St Thomas Aquinas, as he is know to Catholics was probably the greatest theologian in the history of the Church (with the possible exception of St Augustine).
In 1265 AD he wrote De rationibus fidei contra Saracenos, Graecos et Armenos ad Cantorem Antiochenum. Aquinas demonstrates a familiarity with some Muslim (‘Saracen’) objections to Christianity – Trinity, Incarnation, Crucifixion, Atonement and Transubstantiation – which still have a very modern ring.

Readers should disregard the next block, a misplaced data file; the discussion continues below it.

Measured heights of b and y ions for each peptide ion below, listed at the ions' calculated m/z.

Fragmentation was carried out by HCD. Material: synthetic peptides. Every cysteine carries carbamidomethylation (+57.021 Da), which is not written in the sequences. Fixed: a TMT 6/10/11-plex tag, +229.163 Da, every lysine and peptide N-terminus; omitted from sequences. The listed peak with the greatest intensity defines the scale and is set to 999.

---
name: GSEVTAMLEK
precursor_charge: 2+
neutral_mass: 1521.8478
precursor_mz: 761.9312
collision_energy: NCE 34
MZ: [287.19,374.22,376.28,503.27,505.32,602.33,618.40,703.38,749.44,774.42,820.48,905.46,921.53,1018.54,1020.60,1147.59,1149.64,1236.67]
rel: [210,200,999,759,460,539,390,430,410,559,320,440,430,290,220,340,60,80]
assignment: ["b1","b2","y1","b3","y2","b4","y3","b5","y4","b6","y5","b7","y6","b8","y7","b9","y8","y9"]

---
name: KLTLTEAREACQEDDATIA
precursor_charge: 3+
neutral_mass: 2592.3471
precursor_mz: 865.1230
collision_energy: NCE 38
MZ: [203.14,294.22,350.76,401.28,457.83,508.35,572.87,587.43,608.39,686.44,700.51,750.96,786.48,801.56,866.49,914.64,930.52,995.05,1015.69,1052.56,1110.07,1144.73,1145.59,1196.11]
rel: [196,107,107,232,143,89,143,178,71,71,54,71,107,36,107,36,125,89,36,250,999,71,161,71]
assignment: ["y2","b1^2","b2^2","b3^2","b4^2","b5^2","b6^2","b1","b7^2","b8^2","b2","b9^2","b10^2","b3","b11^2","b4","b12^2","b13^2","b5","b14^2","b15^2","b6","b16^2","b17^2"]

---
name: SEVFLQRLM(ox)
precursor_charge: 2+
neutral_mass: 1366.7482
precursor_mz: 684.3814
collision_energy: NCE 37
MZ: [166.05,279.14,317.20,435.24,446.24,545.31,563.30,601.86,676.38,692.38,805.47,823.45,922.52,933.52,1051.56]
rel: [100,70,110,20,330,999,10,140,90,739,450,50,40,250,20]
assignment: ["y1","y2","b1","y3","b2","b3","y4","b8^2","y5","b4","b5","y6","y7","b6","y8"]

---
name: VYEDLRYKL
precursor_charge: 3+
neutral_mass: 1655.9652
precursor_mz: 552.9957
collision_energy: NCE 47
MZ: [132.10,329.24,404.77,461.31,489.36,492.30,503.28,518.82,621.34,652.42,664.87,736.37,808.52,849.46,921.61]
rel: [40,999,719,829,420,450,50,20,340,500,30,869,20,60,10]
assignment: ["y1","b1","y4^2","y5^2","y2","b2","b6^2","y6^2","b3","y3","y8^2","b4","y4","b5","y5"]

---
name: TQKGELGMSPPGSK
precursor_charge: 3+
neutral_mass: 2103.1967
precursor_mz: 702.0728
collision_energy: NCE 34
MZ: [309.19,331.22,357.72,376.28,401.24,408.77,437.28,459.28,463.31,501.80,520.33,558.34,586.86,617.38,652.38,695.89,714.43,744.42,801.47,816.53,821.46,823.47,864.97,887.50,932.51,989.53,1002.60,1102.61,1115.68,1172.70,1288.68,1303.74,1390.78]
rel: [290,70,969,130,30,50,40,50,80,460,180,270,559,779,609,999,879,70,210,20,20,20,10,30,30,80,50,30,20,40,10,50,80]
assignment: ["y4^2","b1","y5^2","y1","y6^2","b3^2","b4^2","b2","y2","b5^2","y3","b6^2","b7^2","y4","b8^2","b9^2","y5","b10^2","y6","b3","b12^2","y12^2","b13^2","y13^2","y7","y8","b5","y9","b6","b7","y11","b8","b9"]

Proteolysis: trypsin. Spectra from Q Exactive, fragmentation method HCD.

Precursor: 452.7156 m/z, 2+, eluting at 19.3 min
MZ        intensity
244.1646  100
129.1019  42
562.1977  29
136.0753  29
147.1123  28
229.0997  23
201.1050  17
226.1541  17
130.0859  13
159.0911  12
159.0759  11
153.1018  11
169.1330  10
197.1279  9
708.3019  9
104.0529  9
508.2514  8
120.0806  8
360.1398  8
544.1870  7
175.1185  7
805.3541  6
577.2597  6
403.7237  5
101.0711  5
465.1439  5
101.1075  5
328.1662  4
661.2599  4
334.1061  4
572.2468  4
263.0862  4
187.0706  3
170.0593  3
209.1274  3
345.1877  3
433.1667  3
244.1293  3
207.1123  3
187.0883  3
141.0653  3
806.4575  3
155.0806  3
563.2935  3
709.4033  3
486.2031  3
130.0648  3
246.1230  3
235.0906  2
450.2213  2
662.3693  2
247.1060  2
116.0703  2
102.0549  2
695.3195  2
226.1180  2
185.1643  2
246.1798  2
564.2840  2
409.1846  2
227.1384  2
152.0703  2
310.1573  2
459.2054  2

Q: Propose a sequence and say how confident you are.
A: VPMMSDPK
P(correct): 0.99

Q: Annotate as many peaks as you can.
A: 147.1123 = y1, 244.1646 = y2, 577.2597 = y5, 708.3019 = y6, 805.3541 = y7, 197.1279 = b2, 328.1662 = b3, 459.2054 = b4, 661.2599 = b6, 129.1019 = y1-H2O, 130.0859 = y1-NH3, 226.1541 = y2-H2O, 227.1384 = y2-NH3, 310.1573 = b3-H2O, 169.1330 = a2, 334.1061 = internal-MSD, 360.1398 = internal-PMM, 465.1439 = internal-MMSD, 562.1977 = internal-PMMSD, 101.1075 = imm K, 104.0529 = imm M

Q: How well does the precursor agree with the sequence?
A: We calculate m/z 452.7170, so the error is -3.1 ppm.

‘Truly the Saracens deride us because we say Christ is the Son of God, when God had no wife; and they consider us madmen because we confess three persons in God, yet do not profess three gods. Also they deride our saying that Christ, the Son of God, was crucified for the salvation of mankind, because if God is omnipotent, He could save mankind without the passion of His Son, and He could fashion man so he could not sin. Again they blame the Christians because they eat their God on the altar, and because the body of Christ, even if it were so large as a mountain, ought by now to be consumed.’